1. Overview

Sailendra Pattanayak
Published Date:
April 2018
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Fiscal Transparency and its Importance

1. Fiscal transparency refers to the information available to the public about the government’s fiscal policy-making process. It refers to the clarity, reliability, frequency, timeliness, and relevance of public fiscal reporting and the openness of such information.

  • Clarity is the ease with which reports can be understood by users.

  • Reliability is the extent to which reports are an accurate representation of government fiscal operations and finances.

  • Frequency (or periodicity) is the regularity with which reports are published.

  • Timeliness refers to the time lag involved in the dissemination of these reports.

  • Relevance refers to the extent to which reports provide users (legislatures, citizens, and markets) with the information they need to make effective decisions.

  • Openness refers to the ease with which the public can find information, and influence and hold governments accountable for their fiscal policy decisions.1

2. Fiscal transparency is a critical element of effective fiscal management. It helps ensure that the economic decisions of governments are informed by a shared and accurate assessment of the current fiscal position, the costs and benefits of any policy changes, and the potential risks to the fiscal outlook. Fiscal transparency also provides legislatures, markets, and citizens with the information they need to make efficient financial decisions and to hold governments accountable for their fiscal performance and the management and use of public resources. And it facilitates international surveillance of fiscal developments and helps mitigate the transmission of fiscal spillovers between countries. Greater transparency can also help underpin the credibility of a government’s management of public finances and improve market confidence. Empirical evidence points to a positive relationship between the degree of fiscal transparency and sovereign credit ratings (IMF, 2012a).

The IMF’s Fiscal Transparency Code

3. The IMF’s Fiscal Transparency Code (the Code) is the most widely recognized international standard for disclosure of information about public finances (Box 1.1). The Code is part of the IMF’s efforts to strengthen fiscal surveillance, support policymaking, and improve fiscal accountability among its member countries. It is one of the 12 standards that have been recognized by the international community under the IMF and World Bank’s Standards and Codes Initiative launched in 1999 to strengthen the international financial architecture.2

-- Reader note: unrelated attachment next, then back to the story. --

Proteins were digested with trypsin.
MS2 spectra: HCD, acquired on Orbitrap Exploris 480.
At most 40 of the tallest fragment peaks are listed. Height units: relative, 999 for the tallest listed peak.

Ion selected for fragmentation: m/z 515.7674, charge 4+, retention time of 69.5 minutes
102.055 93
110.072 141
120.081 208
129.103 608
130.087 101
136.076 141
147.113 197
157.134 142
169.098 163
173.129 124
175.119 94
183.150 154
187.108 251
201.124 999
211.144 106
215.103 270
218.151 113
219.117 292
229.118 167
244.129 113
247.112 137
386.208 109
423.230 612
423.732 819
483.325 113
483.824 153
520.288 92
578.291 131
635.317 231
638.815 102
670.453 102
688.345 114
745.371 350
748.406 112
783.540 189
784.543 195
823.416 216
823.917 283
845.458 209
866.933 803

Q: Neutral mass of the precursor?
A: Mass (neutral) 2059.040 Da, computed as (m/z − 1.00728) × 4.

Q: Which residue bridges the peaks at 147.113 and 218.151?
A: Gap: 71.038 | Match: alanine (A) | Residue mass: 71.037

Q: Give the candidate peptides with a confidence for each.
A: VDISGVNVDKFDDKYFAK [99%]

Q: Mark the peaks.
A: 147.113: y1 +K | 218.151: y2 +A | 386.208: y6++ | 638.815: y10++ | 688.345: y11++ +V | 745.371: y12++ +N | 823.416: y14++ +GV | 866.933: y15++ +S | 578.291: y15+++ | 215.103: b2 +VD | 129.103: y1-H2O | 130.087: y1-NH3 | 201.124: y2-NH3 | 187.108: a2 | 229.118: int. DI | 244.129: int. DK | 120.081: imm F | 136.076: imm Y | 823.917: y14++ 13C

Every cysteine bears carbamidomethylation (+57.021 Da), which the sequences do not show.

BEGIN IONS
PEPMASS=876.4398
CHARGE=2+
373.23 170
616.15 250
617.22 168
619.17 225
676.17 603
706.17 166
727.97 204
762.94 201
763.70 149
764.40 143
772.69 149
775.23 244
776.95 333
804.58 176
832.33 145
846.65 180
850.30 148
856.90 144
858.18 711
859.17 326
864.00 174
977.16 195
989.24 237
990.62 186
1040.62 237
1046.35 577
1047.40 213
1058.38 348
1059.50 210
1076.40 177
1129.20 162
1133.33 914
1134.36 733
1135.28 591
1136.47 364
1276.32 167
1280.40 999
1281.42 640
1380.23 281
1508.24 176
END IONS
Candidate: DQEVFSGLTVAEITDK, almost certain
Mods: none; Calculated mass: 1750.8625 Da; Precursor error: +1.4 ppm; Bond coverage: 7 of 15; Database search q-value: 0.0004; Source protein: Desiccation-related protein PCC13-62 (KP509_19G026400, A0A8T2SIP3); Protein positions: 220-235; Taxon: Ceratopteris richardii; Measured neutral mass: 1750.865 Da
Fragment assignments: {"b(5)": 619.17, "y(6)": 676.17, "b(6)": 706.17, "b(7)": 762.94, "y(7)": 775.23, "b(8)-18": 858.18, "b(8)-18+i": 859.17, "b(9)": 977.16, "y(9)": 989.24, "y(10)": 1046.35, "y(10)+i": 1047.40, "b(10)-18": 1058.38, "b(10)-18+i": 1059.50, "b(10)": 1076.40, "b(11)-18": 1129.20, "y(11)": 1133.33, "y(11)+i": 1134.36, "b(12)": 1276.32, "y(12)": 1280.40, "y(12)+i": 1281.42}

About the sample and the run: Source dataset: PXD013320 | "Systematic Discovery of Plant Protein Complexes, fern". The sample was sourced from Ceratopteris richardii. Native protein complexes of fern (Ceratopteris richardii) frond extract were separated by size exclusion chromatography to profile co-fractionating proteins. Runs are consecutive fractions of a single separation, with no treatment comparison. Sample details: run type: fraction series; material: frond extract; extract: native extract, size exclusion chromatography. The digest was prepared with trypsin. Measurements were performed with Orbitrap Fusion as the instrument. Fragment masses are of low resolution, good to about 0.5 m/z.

Box 1.1.The IMF’s Fiscal Transparency Code (the Code)

The IMF has a long history in setting fiscal transparency standards dating back to 1998.

  • In 1998, the IMF introduced the Code (Code of Good Practices on Fiscal Transparency),1 which led to a voluntary program of fiscal transparency assessments called fiscal transparency modules of Reports on the Observance of Standards and Codes (fiscal ROSCs) that were the first comprehensive fiscal transparency assessments at the international level. The Manual on Fiscal Transparency was issued in the same year (IMF, 1998).

  • In 2007, the Code was updated to reflect some emerging good practices and broaden its coverage but retained the original four pillars of fiscal transparency: (i) clarity of roles and responsibilities; (ii) open budget processes; (iii) public availability of information; and (iv) assurances of integrity. The Manual was also revised (IMF, 2007).

  • Reflecting the unique set of challenges faced by countries that derive a significant share of revenues from natural resources, the IMF issued a Guide on Resource Revenue Transparency in 2005, which was subsequently updated (IMF, 2007). This guide provided an overview of generally recognized good practices for transparency of resource revenue management consistent with the principles of the Code.

  • In 2014,2 in the aftermath of the global financial crisis, which started in 2007, the IMF revised the Fiscal Transparency Code and launched the Fiscal Transparency Evaluation (FTE), which replaced the fiscal ROSC (IMF, 2012a). The new Code updates the 2007 version, reflects the lessons of the global financial crisis, incorporates developments in international standards, and builds on feedback from stakeholder consultations. It comprises a set of principles built around four “pillars.” Pillars I, II, and III were finalized following an extensive consultation exercise in two rounds between December 2012 and August 2013. An additional two rounds of public consultation were undertaken for Pillar IV.

Source: IMF staff.1 The Asian financial crisis of the late 1990s highlighted shortcomings in financial reporting in both the public and the private sectors and regarding the linkages between the two (Lane and others, 1999). This led to the introduction of the IMF Code of Good Practices on Fiscal Transparency in 1998 as one of the 12 new international standards and codes designed to improve the functioning of the international financial system.2 See